• Click here for the press release; contact [email protected] for media review copies

There is a way-in fact, thousands of ways-to stop the seemingly inevitable slide toward global self-destruction. Solutions are already in place throughout the world where terrible problems once existed. The changes came about not through the redistribution of wealth, increased taxation, enlightened corporate self-interest, or government handouts but by people simply rethinking the concept of money and acting from this new perspective. With that restructuring, everything changes.

Bernard Lietaer and Jacqui Dunne explain the origins of our current monetary system-built on bank debt and based on scarcity-and how its inherent limitations drive our ongoing social, economic, and ecological debacles. They then take readers on a fascinating expedition that chronicles stories of ordinary people and their communities solving critical issues that affect us all by using new money systems in tandem with conventional money. These accounts are just the tip of the iceberg-over 4,000 cooperative currencies are now in circulation.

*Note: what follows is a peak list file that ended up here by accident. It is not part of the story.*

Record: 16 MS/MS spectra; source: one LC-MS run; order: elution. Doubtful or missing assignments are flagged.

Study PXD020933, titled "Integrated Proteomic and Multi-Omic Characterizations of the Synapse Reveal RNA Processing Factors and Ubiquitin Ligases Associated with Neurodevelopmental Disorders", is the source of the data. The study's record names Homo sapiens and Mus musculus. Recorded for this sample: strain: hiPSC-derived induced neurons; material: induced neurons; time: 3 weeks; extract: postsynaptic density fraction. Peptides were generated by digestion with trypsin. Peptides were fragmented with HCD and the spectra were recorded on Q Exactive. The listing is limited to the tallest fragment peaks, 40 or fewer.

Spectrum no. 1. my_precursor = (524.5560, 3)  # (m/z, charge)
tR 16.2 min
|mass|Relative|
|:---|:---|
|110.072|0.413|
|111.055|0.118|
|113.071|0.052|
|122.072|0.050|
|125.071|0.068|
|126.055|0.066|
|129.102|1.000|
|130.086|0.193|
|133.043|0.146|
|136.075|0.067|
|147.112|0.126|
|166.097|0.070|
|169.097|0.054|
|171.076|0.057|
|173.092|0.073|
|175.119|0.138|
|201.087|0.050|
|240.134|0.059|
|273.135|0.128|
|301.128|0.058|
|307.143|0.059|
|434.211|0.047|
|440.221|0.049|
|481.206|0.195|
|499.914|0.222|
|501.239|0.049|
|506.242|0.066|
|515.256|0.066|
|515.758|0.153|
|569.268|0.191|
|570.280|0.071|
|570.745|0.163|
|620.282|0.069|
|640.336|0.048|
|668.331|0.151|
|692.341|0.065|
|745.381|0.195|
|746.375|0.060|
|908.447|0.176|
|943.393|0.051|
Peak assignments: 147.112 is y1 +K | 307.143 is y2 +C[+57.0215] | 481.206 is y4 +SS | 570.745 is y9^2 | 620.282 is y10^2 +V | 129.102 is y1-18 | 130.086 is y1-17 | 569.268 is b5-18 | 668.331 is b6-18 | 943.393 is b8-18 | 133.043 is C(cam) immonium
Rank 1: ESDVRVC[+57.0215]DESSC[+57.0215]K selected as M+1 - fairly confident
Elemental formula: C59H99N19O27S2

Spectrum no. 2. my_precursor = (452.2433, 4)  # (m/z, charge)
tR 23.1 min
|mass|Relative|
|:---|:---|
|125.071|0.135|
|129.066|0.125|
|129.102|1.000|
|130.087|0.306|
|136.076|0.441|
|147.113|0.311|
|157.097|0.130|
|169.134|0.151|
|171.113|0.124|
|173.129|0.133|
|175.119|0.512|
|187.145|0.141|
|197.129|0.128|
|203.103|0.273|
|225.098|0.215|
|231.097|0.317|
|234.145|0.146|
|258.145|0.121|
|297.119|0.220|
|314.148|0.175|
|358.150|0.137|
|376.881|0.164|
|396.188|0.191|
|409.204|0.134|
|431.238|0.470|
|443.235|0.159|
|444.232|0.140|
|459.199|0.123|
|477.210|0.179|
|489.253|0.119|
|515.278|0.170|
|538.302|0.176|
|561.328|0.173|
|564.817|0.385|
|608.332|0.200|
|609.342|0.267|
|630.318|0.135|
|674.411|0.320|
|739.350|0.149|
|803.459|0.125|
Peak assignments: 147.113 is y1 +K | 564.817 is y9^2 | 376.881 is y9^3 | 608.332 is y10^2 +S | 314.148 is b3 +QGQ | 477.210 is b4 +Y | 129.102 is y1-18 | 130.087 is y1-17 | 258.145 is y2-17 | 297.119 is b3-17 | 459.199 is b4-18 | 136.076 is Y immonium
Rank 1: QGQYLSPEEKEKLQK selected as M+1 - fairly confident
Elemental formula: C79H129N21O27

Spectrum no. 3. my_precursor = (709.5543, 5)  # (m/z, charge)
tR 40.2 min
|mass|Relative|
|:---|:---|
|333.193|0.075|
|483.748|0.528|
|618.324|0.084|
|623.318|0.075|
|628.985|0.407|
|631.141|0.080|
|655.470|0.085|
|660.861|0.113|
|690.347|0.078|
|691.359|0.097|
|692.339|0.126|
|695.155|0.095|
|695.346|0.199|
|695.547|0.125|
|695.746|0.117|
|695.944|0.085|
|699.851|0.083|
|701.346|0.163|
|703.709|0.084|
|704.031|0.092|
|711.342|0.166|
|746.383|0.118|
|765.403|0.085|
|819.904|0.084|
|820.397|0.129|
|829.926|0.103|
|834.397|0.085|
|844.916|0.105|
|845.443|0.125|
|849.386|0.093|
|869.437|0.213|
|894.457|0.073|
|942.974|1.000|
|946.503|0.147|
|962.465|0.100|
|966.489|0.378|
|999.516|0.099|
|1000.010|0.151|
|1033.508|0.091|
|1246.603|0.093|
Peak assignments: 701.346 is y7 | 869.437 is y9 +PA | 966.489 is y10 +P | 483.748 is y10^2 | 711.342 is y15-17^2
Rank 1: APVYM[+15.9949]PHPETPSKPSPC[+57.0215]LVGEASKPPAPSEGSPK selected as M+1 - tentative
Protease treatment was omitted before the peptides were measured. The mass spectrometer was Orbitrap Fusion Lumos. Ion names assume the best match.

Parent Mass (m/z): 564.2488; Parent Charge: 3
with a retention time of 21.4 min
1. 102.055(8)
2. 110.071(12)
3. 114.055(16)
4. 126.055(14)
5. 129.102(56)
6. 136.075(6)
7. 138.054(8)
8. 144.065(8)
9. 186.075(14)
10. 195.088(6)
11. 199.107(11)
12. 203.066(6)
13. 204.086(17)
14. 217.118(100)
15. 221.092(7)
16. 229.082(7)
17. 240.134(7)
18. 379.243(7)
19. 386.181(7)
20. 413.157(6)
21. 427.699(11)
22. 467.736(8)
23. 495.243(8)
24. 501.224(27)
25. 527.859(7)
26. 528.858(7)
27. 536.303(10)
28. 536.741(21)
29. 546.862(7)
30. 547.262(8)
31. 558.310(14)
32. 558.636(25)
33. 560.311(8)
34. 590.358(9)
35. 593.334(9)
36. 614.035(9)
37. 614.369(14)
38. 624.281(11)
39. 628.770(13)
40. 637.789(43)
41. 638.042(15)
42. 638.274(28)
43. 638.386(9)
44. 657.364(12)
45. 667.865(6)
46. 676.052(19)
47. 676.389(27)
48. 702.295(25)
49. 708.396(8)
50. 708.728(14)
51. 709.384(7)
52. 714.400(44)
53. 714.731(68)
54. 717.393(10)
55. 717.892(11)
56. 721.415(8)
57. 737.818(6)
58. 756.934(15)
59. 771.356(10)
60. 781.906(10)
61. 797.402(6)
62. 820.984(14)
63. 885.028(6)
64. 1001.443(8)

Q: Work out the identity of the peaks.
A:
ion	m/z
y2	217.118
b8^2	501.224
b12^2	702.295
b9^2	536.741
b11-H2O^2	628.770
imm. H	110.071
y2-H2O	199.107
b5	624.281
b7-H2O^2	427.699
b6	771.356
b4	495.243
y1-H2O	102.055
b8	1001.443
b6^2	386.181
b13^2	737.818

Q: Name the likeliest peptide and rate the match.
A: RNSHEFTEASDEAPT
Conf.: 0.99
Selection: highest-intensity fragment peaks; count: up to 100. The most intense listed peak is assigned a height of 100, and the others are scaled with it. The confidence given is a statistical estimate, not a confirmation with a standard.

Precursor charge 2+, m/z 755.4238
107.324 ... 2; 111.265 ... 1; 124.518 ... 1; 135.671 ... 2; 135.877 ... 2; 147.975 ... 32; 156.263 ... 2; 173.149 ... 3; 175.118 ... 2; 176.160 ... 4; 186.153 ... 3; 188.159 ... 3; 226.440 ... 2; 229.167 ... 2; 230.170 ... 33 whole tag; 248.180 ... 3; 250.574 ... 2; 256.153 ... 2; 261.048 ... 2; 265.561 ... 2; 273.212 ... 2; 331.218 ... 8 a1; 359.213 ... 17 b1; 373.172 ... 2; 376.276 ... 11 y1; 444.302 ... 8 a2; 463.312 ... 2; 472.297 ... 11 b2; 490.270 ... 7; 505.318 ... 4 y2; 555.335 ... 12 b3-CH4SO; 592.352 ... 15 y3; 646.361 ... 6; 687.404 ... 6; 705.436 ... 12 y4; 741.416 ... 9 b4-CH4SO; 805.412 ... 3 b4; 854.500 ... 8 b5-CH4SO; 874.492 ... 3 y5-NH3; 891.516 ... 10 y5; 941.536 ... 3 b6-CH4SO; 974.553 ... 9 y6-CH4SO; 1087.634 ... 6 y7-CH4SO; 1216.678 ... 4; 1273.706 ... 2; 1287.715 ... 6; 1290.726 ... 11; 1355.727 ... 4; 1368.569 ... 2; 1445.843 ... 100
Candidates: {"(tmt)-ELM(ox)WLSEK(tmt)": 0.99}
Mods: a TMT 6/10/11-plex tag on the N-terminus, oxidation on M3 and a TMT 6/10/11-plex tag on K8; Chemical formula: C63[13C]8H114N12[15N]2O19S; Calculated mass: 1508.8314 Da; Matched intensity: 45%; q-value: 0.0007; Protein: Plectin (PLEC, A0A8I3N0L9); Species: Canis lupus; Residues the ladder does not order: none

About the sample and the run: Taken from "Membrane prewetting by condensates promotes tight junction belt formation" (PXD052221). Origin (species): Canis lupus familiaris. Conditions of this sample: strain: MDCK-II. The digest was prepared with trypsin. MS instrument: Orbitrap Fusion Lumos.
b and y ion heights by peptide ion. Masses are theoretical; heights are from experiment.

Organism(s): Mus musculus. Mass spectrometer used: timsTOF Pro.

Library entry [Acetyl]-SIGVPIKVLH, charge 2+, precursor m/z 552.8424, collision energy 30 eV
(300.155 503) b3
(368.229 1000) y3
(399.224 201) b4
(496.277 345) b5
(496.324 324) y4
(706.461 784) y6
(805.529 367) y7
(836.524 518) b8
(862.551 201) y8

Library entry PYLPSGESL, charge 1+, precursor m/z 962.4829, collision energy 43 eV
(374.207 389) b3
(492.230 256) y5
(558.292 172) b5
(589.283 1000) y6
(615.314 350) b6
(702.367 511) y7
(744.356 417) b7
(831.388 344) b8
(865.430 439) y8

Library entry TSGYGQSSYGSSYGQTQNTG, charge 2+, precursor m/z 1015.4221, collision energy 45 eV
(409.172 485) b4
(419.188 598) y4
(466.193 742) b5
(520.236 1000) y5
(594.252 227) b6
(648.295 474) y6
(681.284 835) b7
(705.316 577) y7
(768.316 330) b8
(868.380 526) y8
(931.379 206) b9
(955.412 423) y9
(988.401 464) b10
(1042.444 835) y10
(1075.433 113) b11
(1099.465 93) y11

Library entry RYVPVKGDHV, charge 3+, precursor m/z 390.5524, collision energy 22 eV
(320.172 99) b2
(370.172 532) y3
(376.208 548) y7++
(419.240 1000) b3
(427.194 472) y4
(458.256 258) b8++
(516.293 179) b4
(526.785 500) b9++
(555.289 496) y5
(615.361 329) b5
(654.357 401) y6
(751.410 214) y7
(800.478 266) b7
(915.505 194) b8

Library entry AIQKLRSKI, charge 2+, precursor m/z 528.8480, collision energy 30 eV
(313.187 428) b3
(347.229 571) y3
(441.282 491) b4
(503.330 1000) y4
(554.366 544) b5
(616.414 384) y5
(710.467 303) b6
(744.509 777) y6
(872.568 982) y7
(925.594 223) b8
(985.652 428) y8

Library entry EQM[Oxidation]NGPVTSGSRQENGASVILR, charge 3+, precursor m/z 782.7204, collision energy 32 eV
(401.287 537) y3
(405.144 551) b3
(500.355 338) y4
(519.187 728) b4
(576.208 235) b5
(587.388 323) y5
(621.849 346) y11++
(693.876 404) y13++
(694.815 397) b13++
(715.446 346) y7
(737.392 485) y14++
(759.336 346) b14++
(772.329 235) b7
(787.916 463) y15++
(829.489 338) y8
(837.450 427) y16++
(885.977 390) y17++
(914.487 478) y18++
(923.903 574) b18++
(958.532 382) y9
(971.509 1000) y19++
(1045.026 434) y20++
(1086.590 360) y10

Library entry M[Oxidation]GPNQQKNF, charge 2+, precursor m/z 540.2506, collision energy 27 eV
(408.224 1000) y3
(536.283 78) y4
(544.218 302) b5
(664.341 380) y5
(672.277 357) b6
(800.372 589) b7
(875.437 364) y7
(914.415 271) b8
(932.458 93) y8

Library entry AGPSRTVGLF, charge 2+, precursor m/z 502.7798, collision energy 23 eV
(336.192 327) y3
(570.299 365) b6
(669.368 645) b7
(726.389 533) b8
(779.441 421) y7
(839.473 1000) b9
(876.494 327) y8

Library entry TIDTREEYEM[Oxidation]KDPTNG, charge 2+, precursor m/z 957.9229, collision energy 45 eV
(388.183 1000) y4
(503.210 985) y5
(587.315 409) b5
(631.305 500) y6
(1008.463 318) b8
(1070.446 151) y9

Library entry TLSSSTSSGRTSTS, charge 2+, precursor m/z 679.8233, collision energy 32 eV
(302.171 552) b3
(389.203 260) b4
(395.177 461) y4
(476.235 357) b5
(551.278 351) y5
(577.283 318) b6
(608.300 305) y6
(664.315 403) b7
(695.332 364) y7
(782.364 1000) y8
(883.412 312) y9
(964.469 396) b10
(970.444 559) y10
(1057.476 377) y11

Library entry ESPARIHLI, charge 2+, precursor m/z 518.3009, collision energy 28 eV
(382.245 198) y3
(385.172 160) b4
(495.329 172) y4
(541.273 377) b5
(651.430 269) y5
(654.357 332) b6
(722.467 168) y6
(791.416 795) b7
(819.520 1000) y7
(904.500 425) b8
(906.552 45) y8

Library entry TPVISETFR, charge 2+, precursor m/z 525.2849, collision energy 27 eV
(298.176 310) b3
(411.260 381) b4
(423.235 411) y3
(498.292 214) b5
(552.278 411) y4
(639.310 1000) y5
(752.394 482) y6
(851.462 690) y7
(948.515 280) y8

Rethinking Money demonstrates that new currencies can not only resolve money's inadequacies but also energize new behaviors that can deliver the healthier world we fervently desire. For instance, currencies have been designed to strengthen local economies, create work, beautify a city, and provide health care.

The book provides remedies for challenges faced by governments, businesses, nonprofits, local communities, and even banks. It speaks clearly about a complex subject and promises to strike a deep chord with readers eager to find meaningful solutions to the problems that threaten our security, our prosperity, and our future.

  • Describes an innovative way ordinary people are creating solutions to address a wide variety of problems globally
  • Reveals both the devastation caused by our current money system and ways new currencies are being designed to repair that damage
  • Coauthored by one of the worlds leading experts in money systems and an award-winning journalist
  • Click here for the press release; contact [email protected] for media review copies

There is a wayin fact, thousands of waysto stop the seemingly inevitable slide toward global self-destruction. Solutions are already in place throughout the world where terrible problems once existed. The changes came about not through the redistribution of wealth, increased taxation, enlightened corporate self-interest, or government handouts but by people simply rethinking the concept of money and acting from this new perspective. With that restructuring, everything changes.